argument) quickly spirals down into ‘no-one is listening’.

There are, of course, more mundane reasons for not listening to a child.

How many parents are able to listen to a child say that it doesn’t want to go to school? Listening to this might be quite inconvenient for the parent. And frightening if it becomes the norm. For most parents, it is easier to not listen (that is, to ignore the child’s communication) and to fall back on violence: force the child to attend school.

If you cannot listen to someone’s feelings, then you cannot listen to all of what they are trying to communicate. And, in order to listen well, it is necessary to be unafraid of any of your own feelings that might be raised by their communication.

Given that virtually all people are scared of feelings (which are often
seen as ‘inappropriate’ in particular social contexts) and the power these feelings give the individual to resist their own oppression, there is ‘good’ reason why children are systematically terrorised into suppressing their awareness of how they feel. After all, if you want an obedient slave who fits readily into one of the approved roles in existing society, it is vital that its emotional power is destroyed. People who are emotionally powerful make appalling slaves.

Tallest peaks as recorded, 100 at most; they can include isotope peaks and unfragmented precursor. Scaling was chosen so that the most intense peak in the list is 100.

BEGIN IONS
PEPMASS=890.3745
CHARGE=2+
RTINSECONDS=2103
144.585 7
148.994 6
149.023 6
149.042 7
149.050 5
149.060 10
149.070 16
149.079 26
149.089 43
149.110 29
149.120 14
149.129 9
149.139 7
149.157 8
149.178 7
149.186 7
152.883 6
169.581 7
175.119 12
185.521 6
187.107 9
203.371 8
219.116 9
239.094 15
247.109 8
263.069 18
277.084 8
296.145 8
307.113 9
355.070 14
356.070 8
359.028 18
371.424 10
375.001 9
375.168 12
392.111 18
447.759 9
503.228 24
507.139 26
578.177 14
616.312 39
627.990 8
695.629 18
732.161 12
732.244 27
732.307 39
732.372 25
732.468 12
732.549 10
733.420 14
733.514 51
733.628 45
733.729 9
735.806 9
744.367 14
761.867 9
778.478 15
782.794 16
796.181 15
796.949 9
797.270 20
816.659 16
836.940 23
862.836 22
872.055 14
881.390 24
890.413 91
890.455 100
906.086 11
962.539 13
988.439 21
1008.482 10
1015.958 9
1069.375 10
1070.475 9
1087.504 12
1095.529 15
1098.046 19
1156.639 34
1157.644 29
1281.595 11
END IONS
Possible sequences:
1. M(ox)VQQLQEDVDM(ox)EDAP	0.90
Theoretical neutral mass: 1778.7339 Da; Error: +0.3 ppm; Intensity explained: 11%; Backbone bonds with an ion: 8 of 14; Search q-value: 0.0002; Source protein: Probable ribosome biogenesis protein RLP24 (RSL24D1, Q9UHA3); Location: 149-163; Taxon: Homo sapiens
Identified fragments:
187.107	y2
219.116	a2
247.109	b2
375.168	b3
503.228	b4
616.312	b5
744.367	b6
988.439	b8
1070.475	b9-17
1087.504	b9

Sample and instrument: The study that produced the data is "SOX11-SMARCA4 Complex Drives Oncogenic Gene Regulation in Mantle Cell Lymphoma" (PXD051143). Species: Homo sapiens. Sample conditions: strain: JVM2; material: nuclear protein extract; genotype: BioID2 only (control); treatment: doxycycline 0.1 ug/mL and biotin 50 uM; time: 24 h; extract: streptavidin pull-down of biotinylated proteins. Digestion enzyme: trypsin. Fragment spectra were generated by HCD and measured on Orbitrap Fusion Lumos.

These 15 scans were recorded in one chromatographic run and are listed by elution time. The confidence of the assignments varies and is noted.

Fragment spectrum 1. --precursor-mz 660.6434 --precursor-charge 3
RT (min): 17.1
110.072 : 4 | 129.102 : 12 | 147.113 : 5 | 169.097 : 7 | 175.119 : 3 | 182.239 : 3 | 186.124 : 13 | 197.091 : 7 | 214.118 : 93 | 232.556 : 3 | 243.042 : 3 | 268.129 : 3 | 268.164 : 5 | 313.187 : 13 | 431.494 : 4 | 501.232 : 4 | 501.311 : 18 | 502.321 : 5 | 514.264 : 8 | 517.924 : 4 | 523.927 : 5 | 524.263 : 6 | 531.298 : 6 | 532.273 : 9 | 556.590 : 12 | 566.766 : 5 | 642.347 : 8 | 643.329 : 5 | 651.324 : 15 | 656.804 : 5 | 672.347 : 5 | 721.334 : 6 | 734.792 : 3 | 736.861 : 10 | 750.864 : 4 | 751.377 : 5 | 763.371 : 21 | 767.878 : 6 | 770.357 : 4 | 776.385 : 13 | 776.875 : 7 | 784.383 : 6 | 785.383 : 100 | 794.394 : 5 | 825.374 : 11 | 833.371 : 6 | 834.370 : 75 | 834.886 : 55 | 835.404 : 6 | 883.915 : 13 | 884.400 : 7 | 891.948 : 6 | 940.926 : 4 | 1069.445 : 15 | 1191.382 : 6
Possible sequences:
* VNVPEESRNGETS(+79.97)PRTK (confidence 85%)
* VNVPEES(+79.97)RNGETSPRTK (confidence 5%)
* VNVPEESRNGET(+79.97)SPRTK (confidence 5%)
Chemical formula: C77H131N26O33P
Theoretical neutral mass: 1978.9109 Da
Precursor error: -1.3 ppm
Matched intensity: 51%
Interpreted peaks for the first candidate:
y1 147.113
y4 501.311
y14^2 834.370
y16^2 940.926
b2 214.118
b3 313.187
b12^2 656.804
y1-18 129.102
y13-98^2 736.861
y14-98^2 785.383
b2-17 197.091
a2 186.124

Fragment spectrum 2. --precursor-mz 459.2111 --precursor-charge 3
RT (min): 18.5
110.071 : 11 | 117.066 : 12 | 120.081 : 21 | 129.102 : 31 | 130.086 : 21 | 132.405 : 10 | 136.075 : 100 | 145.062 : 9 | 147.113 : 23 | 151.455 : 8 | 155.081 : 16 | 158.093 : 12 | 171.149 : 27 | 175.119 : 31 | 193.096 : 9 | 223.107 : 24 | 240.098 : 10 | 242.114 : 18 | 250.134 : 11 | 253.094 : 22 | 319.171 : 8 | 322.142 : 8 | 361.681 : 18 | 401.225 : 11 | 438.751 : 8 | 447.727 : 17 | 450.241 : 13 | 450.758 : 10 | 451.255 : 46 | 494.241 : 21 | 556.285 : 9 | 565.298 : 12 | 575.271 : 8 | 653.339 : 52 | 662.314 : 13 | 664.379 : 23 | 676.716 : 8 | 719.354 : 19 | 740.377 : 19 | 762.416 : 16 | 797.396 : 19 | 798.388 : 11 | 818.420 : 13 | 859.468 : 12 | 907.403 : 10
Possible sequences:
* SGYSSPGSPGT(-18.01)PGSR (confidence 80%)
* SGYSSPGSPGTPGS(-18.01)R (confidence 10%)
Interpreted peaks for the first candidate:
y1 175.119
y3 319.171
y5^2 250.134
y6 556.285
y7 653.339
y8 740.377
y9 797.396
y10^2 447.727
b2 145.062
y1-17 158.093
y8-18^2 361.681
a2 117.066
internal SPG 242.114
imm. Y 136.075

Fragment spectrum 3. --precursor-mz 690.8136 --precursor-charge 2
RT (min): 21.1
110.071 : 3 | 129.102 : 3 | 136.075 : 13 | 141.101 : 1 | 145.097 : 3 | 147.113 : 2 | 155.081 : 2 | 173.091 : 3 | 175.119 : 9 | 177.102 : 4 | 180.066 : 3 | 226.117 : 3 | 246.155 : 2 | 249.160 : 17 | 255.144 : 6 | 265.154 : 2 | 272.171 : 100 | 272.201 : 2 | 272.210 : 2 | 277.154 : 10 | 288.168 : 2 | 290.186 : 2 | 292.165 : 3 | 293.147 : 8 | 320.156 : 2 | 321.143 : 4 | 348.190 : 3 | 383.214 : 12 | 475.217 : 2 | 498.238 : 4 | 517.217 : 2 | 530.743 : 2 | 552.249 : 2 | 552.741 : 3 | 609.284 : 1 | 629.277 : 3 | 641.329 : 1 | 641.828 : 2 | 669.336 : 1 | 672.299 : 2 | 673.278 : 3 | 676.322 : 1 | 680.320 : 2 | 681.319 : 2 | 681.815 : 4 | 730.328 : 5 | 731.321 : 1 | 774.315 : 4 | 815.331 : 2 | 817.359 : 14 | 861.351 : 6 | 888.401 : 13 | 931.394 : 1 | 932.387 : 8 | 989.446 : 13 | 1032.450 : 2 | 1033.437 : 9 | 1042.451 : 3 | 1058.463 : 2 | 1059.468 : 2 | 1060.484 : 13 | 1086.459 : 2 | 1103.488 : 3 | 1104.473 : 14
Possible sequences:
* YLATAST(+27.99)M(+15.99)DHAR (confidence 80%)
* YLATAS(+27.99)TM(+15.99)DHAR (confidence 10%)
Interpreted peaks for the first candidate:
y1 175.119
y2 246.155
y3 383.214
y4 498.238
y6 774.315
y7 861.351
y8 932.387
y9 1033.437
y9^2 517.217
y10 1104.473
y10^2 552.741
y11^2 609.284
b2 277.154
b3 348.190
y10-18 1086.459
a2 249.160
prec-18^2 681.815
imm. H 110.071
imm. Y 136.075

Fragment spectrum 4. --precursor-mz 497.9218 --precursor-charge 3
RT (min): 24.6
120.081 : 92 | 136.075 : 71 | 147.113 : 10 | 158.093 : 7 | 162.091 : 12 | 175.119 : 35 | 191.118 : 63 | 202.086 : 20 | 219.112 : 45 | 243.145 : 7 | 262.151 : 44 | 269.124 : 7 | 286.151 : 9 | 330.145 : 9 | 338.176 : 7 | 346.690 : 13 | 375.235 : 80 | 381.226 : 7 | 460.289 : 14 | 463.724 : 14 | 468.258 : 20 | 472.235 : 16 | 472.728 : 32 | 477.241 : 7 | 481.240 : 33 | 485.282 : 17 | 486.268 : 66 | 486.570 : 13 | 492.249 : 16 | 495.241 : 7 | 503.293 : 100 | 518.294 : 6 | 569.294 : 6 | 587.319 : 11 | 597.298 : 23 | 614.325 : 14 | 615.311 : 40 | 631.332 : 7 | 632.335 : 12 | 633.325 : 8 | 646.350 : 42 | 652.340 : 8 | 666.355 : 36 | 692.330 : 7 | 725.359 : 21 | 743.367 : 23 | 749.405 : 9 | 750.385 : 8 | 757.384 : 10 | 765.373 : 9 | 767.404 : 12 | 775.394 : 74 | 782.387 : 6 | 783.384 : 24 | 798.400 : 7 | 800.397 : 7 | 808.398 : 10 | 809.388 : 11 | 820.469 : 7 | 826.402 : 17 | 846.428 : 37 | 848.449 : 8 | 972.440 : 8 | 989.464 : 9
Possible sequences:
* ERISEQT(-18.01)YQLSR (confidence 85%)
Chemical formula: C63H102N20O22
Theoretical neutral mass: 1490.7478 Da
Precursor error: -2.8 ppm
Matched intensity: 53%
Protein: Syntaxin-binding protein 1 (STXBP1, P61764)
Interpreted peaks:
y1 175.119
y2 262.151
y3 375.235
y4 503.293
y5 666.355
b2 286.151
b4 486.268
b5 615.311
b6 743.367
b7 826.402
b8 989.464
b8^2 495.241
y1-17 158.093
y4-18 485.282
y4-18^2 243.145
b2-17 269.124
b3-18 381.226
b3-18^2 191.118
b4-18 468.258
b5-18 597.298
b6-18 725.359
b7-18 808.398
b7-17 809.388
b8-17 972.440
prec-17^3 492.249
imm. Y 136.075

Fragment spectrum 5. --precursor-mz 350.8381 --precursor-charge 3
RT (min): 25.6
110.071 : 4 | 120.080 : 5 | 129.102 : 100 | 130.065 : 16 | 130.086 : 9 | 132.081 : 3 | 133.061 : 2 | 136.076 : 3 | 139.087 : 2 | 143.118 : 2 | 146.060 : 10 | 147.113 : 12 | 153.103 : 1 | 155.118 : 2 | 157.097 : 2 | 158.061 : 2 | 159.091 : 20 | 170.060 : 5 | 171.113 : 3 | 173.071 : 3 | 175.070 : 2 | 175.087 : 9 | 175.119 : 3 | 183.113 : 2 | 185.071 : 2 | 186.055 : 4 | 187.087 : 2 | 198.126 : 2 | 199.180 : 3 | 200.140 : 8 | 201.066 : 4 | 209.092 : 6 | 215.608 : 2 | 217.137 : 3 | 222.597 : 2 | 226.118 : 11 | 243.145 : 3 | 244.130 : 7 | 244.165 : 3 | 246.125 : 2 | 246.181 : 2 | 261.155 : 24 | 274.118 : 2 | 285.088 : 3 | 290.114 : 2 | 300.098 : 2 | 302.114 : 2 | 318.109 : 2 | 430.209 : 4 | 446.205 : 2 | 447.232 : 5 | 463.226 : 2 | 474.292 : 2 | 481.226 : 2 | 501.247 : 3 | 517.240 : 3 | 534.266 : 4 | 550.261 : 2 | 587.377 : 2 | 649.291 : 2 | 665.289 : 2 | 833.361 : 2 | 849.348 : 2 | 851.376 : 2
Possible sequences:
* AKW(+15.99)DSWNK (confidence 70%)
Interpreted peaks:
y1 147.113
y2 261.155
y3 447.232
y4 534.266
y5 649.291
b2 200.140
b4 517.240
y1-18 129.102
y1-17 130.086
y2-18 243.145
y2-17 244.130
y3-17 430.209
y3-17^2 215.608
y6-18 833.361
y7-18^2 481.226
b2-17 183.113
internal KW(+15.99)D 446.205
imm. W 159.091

And we do want slaves. If we wanted people to be genuinely free and
powerful, and to know what words like ‘liberty’ and ‘democracy’ really meant, then we would give freedom and democracy to our children, including the right to choose whether or not they go to school. You cannot force a child to attend school – where it is imprisoned under the charge of a controlling adult who directs all activities under threat of violence (even if we delude ourselves by calling it ‘punishment’) for the slightest disobedience – and then expect it to genuinely comprehend the meaning of (as distinct from mouth the rhetoric of) words like ‘freedom’ and ‘democracy’.